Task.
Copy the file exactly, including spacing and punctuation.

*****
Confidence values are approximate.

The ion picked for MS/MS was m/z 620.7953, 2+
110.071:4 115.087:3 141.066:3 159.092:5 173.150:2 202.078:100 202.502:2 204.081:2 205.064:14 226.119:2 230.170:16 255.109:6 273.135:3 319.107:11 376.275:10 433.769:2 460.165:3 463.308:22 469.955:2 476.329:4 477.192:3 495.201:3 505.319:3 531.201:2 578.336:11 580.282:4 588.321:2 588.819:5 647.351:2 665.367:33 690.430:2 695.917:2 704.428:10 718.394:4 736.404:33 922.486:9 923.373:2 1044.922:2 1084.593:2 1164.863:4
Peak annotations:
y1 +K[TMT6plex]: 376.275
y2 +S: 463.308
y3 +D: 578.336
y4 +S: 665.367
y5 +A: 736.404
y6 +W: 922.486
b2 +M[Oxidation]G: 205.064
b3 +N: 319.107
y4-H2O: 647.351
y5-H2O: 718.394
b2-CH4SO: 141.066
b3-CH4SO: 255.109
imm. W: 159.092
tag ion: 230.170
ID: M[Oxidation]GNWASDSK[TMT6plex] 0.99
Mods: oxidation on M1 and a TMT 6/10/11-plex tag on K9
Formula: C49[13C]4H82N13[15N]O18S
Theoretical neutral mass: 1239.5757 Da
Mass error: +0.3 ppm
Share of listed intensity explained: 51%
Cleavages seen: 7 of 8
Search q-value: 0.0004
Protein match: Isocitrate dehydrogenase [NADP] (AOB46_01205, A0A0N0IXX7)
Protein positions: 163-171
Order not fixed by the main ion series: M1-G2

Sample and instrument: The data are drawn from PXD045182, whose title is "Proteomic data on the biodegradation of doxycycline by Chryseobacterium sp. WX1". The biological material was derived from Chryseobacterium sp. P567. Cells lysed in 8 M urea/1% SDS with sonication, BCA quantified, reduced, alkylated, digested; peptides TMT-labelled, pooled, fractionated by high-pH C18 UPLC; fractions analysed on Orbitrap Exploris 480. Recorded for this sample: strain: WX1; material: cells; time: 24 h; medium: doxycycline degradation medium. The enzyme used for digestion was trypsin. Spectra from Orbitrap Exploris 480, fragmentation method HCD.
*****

Confidence values are approximate.

The ion picked for MS/MS was m/z 620.7953, 2+
110.071:4 115.087:3 141.066:3 159.092:5 173.150:2 202.078:100 202.502:2 204.081:2 205.064:14 226.119:2 230.170:16 255.109:6 273.135:3 319.107:11 376.275:10 433.769:2 460.165:3 463.308:22 469.955:2 476.329:4 477.192:3 495.201:3 505.319:3 531.201:2 578.336:11 580.282:4 588.321:2 588.819:5 647.351:2 665.367:33 690.430:2 695.917:2 704.428:10 718.394:4 736.404:33 922.486:9 923.373:2 1044.922:2 1084.593:2 1164.863:4
Peak annotations:
y1 +K[TMT6plex]: 376.275
y2 +S: 463.308
y3 +D: 578.336
y4 +S: 665.367
y5 +A: 736.404
y6 +W: 922.486
b2 +M[Oxidation]G: 205.064
b3 +N: 319.107
y4-H2O: 647.351
y5-H2O: 718.394
b2-CH4SO: 141.066
b3-CH4SO: 255.109
imm. W: 159.092
tag ion: 230.170
ID: M[Oxidation]GNWASDSK[TMT6plex] 0.99
Mods: oxidation on M1 and a TMT 6/10/11-plex tag on K9
Formula: C49[13C]4H82N13[15N]O18S
Theoretical neutral mass: 1239.5757 Da
Mass error: +0.3 ppm
Share of listed intensity explained: 51%
Cleavages seen: 7 of 8
Search q-value: 0.0004
Protein match: Isocitrate dehydrogenase [NADP] (AOB46_01205, A0A0N0IXX7)
Protein positions: 163-171
Order not fixed by the main ion series: M1-G2

Sample and instrument: The data are drawn from PXD045182, whose title is "Proteomic data on the biodegradation of doxycycline by Chryseobacterium sp. WX1". The biological material was derived from Chryseobacterium sp. P567. Cells lysed in 8 M urea/1% SDS with sonication, BCA quantified, reduced, alkylated, digested; peptides TMT-labelled, pooled, fractionated by high-pH C18 UPLC; fractions analysed on Orbitrap Exploris 480. Recorded for this sample: strain: WX1; material: cells; time: 24 h; medium: doxycycline degradation medium. The enzyme used for digestion was trypsin. Spectra from Orbitrap Exploris 480, fragmentation method HCD.